“Business Development” can mean different things, depending on the position you find yourself in, the company or agency that hires you, the size and mission of the organization, and any number of other factors.
As the Director of Business Development for a small non-profit research institute, I can tell you that I wear a lot of hats. I thought I’d write a blog about what it is I do on a day-to-day basis – maybe you’ll see something appealing in it, and decide to go that route.
I work with the CEO, the scientists, and the Board of Trustees to lead the development of strategic directions for the Institute. Strategy development is a lot of fun. Working with experiences and talented individuals who all have a personal stake in seeing successful science move forward is quite rewarding. And in the end, activities like this allow me to play a big role in shaping our future research path.
I find funding opportunities. I look for funding opportunities for our research scientists at the NIH, the DOD and other government agencies, philanthropy, and just about anywhere else I can think of. Some days, I consider standing outside with my guitar and a sign that says, “Please support my research institute.” I work with our Chief Development Officer, who is responsible for donor support, in any capacity she needs, which is generally pretty fun and usually means I get to go and talk to folks about the great science we do. I look for individual research opportunities as well as larger opportunities meant for collaborative efforts. I also work with our grants department and our CFO to identify and manage grant submissions.
I am responsible for leading technology transfer activities. This is pretty fun. The scientists work their magic in their individual labs, and I get to take their ideas and run with them. I orchestrate paths to commercialization, often with the help of our Board of Trustees and the scientists themselves.
I build strategic partnerships. Sometimes this means I find academic partners to work with, but more often than not, I’m approaching for-profit entities that are interested in licensing our (IP-protected) technologies and trade secrets. Usually I work with our legal advisors and finance department on such collaborations. In a previous role, I built partnerships with other for-profit entities, and built teams to go after federal contracts for scientific and technical subject matter expert staffing.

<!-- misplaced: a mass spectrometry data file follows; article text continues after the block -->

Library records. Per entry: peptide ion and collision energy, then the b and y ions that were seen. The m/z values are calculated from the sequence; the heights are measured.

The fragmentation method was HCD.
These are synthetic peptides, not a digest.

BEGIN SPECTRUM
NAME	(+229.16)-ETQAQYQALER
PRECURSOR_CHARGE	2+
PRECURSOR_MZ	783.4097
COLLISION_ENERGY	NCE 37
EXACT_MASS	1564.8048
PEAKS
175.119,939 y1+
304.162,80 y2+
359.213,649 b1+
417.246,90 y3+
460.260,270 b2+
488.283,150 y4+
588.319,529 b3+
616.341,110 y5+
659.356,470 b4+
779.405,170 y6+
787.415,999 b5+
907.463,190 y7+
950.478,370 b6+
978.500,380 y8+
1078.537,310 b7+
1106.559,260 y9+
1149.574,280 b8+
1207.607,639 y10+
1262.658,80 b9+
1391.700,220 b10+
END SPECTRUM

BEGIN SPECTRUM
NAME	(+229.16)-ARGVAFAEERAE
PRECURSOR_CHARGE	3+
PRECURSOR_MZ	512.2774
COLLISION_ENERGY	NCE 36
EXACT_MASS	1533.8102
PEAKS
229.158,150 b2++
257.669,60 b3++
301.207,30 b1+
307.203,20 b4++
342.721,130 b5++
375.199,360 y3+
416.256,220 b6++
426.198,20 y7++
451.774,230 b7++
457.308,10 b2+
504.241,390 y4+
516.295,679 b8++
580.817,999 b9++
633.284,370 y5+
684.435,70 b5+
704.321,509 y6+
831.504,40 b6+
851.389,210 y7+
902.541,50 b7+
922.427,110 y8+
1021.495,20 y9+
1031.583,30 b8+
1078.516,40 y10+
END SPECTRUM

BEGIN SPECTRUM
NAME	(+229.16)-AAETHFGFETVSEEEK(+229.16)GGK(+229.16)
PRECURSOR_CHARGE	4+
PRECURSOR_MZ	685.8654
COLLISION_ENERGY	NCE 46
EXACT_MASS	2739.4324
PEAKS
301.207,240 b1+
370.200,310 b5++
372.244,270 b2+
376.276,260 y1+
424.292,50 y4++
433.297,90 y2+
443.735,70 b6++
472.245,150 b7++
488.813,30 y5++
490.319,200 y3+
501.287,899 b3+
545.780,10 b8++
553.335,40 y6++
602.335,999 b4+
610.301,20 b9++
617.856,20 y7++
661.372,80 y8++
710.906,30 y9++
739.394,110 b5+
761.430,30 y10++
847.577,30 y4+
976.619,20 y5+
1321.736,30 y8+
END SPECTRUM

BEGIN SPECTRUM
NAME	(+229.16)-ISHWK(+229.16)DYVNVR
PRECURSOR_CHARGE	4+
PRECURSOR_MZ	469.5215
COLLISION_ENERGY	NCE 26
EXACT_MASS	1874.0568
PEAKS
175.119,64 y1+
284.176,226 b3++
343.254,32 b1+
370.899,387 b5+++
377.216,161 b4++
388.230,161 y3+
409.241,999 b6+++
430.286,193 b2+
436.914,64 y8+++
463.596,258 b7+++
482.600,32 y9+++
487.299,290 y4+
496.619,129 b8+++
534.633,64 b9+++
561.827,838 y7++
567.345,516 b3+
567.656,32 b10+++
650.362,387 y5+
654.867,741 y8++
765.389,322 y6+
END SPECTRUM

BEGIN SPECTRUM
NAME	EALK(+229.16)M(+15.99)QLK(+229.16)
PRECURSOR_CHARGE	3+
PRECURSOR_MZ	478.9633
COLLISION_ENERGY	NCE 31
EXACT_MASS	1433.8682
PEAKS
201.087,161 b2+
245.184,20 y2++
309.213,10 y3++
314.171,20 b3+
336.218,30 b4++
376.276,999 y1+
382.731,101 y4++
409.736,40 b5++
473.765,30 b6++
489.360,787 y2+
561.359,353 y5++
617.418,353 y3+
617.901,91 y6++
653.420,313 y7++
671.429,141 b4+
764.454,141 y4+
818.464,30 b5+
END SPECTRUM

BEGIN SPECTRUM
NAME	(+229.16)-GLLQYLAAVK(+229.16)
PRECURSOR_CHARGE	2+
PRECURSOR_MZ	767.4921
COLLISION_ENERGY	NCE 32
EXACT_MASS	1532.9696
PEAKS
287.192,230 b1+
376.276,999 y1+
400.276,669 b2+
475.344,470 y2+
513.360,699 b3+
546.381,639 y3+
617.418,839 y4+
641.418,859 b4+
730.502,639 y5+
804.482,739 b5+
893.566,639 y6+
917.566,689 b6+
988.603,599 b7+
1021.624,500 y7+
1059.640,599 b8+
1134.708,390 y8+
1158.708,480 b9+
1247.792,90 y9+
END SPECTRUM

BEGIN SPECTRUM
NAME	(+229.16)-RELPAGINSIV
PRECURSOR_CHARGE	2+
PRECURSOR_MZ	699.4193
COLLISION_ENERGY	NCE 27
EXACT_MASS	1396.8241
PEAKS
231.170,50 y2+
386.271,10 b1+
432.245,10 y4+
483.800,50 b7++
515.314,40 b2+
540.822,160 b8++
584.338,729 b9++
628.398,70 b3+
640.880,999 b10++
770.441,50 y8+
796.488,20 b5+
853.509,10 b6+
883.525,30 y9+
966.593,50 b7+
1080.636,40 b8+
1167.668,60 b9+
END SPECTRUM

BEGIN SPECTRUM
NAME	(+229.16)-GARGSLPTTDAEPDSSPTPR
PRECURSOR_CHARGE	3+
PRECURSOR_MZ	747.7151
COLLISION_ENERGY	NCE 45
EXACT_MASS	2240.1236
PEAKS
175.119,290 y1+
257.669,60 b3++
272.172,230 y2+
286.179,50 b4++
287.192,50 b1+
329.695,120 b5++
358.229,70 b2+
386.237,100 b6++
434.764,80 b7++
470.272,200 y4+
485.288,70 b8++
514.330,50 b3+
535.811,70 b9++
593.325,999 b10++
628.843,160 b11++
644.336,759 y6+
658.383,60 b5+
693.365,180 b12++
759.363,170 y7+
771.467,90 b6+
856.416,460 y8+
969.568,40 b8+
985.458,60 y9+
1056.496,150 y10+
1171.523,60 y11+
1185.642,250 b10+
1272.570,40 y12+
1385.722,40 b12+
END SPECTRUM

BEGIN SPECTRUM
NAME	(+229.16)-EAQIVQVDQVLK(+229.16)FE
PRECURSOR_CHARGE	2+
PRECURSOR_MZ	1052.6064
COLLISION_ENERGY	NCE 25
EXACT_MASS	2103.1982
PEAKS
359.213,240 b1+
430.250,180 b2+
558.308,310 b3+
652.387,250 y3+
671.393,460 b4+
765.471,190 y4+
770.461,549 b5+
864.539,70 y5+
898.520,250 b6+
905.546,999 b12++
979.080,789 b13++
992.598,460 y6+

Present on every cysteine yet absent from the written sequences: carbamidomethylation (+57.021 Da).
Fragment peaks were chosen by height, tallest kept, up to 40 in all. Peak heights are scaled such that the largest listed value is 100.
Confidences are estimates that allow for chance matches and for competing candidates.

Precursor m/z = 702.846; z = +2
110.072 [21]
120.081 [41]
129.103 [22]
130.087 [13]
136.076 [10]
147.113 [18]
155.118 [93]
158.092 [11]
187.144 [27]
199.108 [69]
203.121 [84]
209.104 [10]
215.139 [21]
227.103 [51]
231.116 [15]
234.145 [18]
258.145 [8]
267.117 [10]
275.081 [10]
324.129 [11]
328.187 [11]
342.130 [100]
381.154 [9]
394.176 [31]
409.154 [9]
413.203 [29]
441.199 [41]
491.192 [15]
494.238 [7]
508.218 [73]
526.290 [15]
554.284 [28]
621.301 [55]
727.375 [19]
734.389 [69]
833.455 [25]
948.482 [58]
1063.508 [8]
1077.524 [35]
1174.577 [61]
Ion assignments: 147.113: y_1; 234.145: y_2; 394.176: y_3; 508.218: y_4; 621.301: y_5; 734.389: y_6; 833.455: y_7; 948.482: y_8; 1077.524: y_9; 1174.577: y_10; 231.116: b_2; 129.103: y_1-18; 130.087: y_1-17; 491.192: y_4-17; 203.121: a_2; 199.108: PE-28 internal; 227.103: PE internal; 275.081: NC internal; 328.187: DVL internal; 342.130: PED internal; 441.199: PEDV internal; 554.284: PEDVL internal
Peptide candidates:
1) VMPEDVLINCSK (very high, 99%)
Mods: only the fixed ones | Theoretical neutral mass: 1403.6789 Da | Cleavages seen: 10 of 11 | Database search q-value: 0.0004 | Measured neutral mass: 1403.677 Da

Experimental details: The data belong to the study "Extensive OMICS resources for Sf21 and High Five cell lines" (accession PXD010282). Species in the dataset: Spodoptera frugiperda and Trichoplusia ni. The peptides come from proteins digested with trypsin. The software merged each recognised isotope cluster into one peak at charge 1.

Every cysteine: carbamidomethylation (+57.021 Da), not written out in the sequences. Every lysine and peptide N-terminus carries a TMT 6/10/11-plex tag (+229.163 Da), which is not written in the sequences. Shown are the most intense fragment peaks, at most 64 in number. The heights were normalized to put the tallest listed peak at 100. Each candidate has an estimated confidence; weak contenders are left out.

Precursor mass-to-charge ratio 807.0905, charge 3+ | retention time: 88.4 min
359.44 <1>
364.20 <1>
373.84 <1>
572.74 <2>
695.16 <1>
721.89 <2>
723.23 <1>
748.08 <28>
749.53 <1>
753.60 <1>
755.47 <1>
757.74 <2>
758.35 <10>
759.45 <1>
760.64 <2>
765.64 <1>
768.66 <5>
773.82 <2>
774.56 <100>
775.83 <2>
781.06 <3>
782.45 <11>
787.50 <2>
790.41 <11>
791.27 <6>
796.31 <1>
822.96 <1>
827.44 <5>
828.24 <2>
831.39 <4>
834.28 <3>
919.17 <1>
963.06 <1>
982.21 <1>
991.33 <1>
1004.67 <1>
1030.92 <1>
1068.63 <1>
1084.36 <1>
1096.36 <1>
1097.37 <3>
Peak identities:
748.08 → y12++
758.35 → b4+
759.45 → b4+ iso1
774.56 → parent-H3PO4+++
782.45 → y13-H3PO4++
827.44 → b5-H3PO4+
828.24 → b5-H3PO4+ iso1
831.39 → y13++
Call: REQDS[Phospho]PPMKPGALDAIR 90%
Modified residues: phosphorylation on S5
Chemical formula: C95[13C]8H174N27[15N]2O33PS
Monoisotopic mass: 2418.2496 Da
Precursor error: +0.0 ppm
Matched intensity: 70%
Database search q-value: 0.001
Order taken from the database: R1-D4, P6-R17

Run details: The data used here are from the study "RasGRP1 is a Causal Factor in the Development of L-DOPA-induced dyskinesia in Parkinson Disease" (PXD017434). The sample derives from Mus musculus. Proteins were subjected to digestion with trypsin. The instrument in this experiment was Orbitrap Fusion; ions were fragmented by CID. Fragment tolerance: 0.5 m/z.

I pursue funds for operational costs and staffing. I write grant proposals for capital equipment, and look for funding for things like intern programs, STEM opportunities, fellowships, and training programs for entrepreneurs. I develop the programs with some help from the appropriate scientific or executive staff, do the recruiting and am responsible for the oversight. Most recently, I’ve started working with a spin-off company that my Institute has invested in to write a Small Business Innovative Research (SBIR) proposal that, if awarded, will bring $1.5M in non-dilutive funds to the start-up.
I run a seminar series, which includes bringing in respected scientists from other institutions, as well as organizing our internal scientists. This is a great way to get the word around, and provide a venue for scientists to organically find new potential collaborations.
I author a newsletter for our staff (~85 people). The newsletter is another way to get folks all on the same page. It contains scientific achievements, new opportunities, and an update on what’s going on in the executive and administrative offices. It’s so easy to put your head down in science and never look up – the newsletter is way to let everyone know what’s going on.
I do a lot of due diligence for various reasons. Sometimes I chase down the “unmet medical needs” for a technology or approach that is emerging from the labs. Sometimes I engage with FDA consultants, legal consultants, or other subject matter experts to define an opportunity space for a given technology. Sometimes, I sit at my computer and so secondary research to support applying the science to a new potential path. Sometimes I run from meeting to meeting, and barely have time to check my email.
If you’ll notice, I work a lot with other people. Being in business development requires a certain type of personality, an ability to make connections between ideas and people, and an internal drive to see it through. A lot of efforts fall flat, but that’s ok. There’s always another opportunity right around the corner.